The Federal Aviation Administration is expected to relax the ban on using some types of personal-electronic devices at low altitudes, allowing passengers leeway during taxiing and even takeoffs and landings, according to industry officials and draft recommendations prepared by a high-level advisory panel to the agency.
For fliers, the new rules would likely mean an end to familiar admonitions to turn off and stow all electronic devices. Cellphone calls are expected to remain off limits, however. The draft doesn’t make any recommendations regarding phone use because the FAA didn’t authorize the panel to delve into that particularly controversial area.
Details are still being debated by the group and inside the FAA and could change. Still, the draft report reflects a consensus that the existing rules, essentially unchanged since the 1960s, have been overtaken by dramatic changes in technology and passenger expectations.
There are many, many things I don’t like about airline travel. This won’t do anything about most, but at least two problems might be eliminated. While I normally use an ebook reader for traveling, I have to carry one physical book for the ascending and descending legs of flights. (From where I live, it almost always takes two flights to get anywhere, so this time can really add up). Secondly, on occasions I’ve started watching a movie or a run of TV shows on a tablet and have to turn it off with a few minutes to go.
If any of this really placed a plane at risk, obviously I could do without ebook readers and tablets. However, as pilots often use an iPad during flight, it is doubtful anyone really thinks this would be an issue. Surveys have also found that almost one third of fliers admit to failing to turn off their gadgets. I’ve found that on rare occasions I’ve put a gadget away, inadvertently forgetting to power down. So far, no signs that it has done any harm.
“During a Senate hearing yesterday, Senator John McCain said it was too hard to always have to update apps on his iPhone. No one has the heart to tell him the device he was holding was a garage door opener.” –Conan O’Brien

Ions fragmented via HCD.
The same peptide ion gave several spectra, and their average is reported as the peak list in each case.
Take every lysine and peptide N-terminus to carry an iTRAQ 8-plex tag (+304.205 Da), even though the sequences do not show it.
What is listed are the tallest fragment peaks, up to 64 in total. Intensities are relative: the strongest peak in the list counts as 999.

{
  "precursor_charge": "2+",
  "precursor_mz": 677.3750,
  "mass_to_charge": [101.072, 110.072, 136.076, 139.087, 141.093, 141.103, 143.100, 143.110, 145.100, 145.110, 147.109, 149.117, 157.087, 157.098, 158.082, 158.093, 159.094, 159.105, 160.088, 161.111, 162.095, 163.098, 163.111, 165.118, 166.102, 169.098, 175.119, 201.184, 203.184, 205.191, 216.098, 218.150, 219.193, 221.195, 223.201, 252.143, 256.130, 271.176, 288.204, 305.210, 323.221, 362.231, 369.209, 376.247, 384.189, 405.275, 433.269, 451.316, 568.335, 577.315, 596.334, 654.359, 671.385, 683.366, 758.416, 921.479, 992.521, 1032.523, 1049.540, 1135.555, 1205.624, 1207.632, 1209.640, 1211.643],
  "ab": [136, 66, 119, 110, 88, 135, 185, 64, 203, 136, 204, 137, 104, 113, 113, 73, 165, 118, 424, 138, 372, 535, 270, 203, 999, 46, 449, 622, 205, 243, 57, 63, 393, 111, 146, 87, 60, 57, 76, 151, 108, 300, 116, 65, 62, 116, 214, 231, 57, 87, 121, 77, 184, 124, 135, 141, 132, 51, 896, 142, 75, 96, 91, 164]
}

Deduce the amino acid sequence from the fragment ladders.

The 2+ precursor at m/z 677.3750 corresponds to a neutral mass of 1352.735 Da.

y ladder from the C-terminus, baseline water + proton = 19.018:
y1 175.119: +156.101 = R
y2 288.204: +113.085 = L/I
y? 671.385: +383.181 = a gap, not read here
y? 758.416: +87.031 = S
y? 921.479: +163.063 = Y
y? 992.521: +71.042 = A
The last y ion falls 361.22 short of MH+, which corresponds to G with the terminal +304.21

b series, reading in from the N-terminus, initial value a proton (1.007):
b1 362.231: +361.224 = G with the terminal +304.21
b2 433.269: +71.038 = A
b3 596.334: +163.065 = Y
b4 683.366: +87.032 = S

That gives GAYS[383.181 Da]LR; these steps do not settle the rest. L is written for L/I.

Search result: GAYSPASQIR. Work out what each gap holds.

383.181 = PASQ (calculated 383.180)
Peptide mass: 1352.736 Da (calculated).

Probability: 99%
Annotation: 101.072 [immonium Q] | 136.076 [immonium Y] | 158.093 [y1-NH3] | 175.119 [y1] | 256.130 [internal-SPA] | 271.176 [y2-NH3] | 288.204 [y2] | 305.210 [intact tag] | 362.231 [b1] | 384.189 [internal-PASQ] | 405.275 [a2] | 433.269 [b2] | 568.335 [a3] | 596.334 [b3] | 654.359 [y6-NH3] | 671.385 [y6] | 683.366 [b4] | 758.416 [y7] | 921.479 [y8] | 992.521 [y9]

While Rand Paul’s filibuster has attracted more attention, there are many civil liberties matters which are likely to affect far more Americans than the risk of being targeted by a drone. There has been a tremendous amount of negative news on some civil liberties issues, such as reproductive rights in the red states, but there was a victory for civil liberties in a court decision regarding privacy when crossing the border. Homeland security has claimed a right to search the content of laptop computers and cell phones without any reason. Having material password protected has been enough to claim potential security risks. The searches of computers could also apply to personal information on cloud-based systems connected by software to one’s computer but not physically present.
The Ninth Circuit Appeals court has ruled that the protections of the Fourth Amendment do apply in these cases. Techdirt analyzed the decision:
In a somewhat surprising 9th Circuit ruling (en banc, or in front of the entire set of judges), the court ruled that the 4th Amendment does apply at the border, that agents do need to recognize there’s an expectation of privacy, and cannot do a search without reason. Furthermore, they noted that merely encrypting a file with a password is not enough to trigger suspicion. This is a huge ruling in favor of privacy rights.
The ruling is pretty careful to strike the right balance on the issues. It notes that a cursory review at the border is reasonable:
Officer Alvarado turned on the devices and opened and viewed image files while the Cottermans waited to enter the country. It was, in principle, akin to the search in Seljan, where we concluded that a suspicionless cursory scan of a package in international transit was not unreasonable. But going deeper raises more questions. Looking stuff over, no problem. Performing a forensic analysis? That goes too far and triggers the 4th Amendment. They note that the location of the search is meaningless to this analysis (the actual search happened 170 miles inside the country after the laptop was sent by border agents to somewhere else for analysis). So it’s still a border search, but that border search requires a 4th Amendment analysis, according to the court.
It is the comprehensive and intrusive nature of a forensic examination—not the location of the examination—that is the key factor triggering the requirement of reasonable suspicion here….